It has been shown that lower serum uric acid (UA) levels in MS patients are associated with relapse and that serum uric acid might serve as a possible marker of disease activity in MS.4 Raising uric acid levels can be beneficial in the treatment of MS and inosine supplementation is emerging as a method of achieving this goal. After oral administration of uric acid failed to increase low serum UA levels, evidently due to its degradation by gastrointestinal bacteria, researchers turned to its precursor inosine. In a small study, 3 of 11 patients with MS given inosine showed evidence of clinical improvement and there was no sign of new lesions on MRI in the remaining patients.5 Inosine is a purine nucleoside. After oral ingestion it produces uric acid, which has peroxynitrite scavenging activity. Peroxynitrite, a toxic product of the free radicals nitric oxide and superoxide, has been implicated in the pathogenesis of CNS inflammatory diseases, including multiple sclerosis.6 Inosine is often used by body builders and athletes for its supposed effects of energy and performance. More research is evolving in the use of inosine with persons with MS. In a double-blind randomized control trial of 16 patients with MS, oral administration of inosine raised uric acid levels which was correlated with decreased gadolinium-enhanced lesions and MS symptoms. Raising UA levels decreased serum nitrotyrosine while increasing the ratio of Th2 to Th1 cytokines in circulating cells. The only side effect was kidney stone formation in 4/16 subjects.7 These are small yet promising studies on the use of inosine for treating MS.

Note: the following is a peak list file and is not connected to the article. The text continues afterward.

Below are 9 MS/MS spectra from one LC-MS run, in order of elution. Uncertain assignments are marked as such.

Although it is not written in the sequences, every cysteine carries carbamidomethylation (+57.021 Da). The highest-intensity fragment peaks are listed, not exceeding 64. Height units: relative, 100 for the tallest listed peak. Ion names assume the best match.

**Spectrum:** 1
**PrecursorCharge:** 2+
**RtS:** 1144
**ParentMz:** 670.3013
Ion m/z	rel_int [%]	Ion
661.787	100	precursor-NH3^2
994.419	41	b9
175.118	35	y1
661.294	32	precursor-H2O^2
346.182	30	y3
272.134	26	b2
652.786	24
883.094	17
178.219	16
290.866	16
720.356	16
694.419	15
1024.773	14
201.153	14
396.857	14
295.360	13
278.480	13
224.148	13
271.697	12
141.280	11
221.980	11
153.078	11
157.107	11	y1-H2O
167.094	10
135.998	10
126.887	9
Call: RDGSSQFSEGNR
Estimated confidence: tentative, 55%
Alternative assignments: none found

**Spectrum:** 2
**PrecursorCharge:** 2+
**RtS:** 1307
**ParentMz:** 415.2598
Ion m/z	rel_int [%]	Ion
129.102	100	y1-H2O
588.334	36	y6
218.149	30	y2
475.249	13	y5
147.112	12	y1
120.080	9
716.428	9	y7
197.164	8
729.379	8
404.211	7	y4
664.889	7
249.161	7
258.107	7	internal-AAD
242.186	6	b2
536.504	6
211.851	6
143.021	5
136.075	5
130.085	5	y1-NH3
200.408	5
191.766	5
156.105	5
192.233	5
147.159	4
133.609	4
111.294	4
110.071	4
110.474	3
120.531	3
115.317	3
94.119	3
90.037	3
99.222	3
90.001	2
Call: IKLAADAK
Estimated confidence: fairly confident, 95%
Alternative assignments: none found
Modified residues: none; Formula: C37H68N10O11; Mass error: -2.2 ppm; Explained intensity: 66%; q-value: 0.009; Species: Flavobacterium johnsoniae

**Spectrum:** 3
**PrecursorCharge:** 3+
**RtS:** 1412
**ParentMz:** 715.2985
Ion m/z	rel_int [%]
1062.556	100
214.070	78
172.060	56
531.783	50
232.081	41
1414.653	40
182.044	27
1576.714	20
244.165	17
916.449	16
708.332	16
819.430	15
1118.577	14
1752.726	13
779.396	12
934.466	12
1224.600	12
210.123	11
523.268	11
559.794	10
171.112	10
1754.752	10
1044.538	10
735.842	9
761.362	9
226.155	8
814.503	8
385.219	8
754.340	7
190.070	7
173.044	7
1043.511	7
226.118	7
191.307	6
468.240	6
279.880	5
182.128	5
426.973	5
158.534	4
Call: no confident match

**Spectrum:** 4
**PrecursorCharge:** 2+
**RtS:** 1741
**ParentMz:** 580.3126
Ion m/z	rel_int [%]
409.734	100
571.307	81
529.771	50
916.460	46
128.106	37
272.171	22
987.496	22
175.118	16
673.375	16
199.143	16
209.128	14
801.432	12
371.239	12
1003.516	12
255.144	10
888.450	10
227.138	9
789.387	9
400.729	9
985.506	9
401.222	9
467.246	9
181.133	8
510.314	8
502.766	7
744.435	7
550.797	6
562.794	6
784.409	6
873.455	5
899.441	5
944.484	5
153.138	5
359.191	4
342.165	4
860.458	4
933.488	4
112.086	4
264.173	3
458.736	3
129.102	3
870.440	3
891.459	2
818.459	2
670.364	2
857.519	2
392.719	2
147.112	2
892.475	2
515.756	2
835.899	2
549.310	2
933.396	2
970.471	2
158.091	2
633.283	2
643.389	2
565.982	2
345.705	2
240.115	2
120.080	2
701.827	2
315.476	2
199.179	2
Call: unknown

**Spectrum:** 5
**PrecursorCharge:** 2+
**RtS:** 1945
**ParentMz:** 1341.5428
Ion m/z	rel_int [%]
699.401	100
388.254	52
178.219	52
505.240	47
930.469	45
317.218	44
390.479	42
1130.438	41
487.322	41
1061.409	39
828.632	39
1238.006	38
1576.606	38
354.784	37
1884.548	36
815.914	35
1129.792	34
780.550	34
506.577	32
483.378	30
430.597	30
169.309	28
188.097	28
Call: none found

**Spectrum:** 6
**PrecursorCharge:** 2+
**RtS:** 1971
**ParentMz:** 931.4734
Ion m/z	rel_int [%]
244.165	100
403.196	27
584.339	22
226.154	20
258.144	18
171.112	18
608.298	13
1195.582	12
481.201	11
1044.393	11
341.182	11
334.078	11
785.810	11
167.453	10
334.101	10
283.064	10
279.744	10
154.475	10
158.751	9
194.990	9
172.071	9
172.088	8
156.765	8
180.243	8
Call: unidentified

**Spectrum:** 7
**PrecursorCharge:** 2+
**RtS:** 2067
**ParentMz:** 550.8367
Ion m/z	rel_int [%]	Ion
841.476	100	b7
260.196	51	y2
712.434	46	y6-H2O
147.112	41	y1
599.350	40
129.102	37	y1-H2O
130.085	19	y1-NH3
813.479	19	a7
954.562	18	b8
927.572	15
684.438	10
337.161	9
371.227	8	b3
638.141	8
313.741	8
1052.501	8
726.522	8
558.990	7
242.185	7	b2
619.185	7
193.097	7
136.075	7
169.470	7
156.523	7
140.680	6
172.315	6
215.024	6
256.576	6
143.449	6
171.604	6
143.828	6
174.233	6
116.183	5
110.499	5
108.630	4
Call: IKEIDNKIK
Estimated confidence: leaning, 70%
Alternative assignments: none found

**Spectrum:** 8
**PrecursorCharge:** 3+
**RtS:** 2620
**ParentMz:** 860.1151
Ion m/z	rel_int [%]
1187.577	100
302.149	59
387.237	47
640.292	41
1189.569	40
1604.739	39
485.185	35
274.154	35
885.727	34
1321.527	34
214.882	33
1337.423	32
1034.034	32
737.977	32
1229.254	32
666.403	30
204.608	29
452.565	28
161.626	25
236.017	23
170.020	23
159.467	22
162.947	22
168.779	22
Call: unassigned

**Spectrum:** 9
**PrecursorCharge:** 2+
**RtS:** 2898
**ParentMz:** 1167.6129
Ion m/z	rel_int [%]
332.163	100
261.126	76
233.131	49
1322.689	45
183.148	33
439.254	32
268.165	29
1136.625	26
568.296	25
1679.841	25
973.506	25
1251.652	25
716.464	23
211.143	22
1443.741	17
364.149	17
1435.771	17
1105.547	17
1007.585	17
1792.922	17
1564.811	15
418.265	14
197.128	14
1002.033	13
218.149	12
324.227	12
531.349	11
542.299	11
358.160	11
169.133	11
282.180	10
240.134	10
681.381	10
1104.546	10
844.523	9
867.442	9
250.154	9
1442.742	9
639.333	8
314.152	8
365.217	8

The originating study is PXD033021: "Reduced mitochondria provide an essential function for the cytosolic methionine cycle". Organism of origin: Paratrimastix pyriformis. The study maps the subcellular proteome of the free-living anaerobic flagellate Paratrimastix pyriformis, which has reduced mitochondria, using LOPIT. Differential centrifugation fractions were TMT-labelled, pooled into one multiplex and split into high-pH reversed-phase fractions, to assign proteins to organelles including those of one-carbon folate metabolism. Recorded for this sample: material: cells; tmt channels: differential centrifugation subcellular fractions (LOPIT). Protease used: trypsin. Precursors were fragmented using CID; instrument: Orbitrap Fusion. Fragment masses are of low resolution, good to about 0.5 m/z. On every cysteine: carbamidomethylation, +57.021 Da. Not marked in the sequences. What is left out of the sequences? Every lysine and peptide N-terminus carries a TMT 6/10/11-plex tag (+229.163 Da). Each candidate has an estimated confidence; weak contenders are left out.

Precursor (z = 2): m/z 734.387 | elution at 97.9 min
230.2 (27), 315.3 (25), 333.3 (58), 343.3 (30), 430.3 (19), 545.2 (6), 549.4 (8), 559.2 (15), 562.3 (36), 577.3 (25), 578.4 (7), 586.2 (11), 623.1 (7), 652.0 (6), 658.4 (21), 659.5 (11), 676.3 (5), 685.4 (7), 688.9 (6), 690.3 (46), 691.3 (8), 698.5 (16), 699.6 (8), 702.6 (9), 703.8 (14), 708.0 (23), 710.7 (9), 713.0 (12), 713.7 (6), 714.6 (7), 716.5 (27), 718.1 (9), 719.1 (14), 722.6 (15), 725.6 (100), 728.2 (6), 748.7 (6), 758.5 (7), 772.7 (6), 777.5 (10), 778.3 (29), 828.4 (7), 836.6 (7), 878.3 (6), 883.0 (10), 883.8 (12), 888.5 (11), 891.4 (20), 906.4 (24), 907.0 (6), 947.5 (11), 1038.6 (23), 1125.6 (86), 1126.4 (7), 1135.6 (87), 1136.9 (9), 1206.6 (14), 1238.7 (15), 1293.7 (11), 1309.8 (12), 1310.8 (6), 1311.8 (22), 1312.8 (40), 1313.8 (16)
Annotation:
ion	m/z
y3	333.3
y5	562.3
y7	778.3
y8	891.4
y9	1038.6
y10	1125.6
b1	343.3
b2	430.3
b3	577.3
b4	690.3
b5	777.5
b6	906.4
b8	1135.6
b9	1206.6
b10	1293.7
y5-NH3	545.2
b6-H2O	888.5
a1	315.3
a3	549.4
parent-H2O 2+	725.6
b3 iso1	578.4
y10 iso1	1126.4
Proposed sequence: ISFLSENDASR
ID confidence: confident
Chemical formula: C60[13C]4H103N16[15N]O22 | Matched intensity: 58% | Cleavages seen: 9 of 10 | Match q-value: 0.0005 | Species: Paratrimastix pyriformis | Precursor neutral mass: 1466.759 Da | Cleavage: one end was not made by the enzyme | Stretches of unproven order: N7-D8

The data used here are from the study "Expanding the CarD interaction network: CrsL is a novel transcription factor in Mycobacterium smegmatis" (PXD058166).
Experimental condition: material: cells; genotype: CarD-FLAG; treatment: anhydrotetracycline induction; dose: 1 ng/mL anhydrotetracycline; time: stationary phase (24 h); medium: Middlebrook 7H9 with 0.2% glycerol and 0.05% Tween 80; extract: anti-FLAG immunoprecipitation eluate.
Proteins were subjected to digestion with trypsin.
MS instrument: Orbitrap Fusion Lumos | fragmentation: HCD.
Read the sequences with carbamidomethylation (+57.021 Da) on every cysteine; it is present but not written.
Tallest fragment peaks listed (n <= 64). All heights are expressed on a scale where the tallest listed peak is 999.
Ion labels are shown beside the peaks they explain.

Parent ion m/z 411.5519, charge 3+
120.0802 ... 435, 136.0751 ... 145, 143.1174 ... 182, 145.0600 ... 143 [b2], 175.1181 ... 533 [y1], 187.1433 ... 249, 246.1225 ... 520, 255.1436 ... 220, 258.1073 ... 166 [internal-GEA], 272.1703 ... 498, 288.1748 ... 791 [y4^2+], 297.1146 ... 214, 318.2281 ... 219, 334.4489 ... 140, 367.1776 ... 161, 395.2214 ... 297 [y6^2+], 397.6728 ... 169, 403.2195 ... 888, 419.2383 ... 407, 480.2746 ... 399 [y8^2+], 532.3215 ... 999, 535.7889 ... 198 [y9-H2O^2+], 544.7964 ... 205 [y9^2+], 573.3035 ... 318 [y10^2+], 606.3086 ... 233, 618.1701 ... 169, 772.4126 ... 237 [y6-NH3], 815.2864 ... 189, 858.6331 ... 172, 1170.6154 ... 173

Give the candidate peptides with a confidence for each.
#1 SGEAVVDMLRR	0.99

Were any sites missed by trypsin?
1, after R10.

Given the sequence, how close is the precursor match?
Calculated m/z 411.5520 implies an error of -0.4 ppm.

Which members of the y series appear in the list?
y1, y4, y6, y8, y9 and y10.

Green tea properties are being studied for their effects in several disease process and conditions. The main constituent of green tea is epigallocatechin-3-gallate (EGCG). In EAE, green tea reduced clinical severity when given at initiation or after the onset of EAE by both limiting brain inflammation and reducing neuronal damage.8 Green tea has both anti-inflammatory and neuroprotective effects. The human dosage equivalent to what was used in this study is contained in 3 liters of conventionally brewed green tea. A more recent study combined green tea with a common conventional medication for MS, glatiramer acetate (GA). In an animal model of MS the combination of green tea extract plus GA delayed disease onset, strongly reduced clinical severity, even after onset of symptoms, and reduced inflammatory infiltrates.9 EGCG in green tea has immunomodulatory and neuroprotective effects that may be beneficial in the management of MS.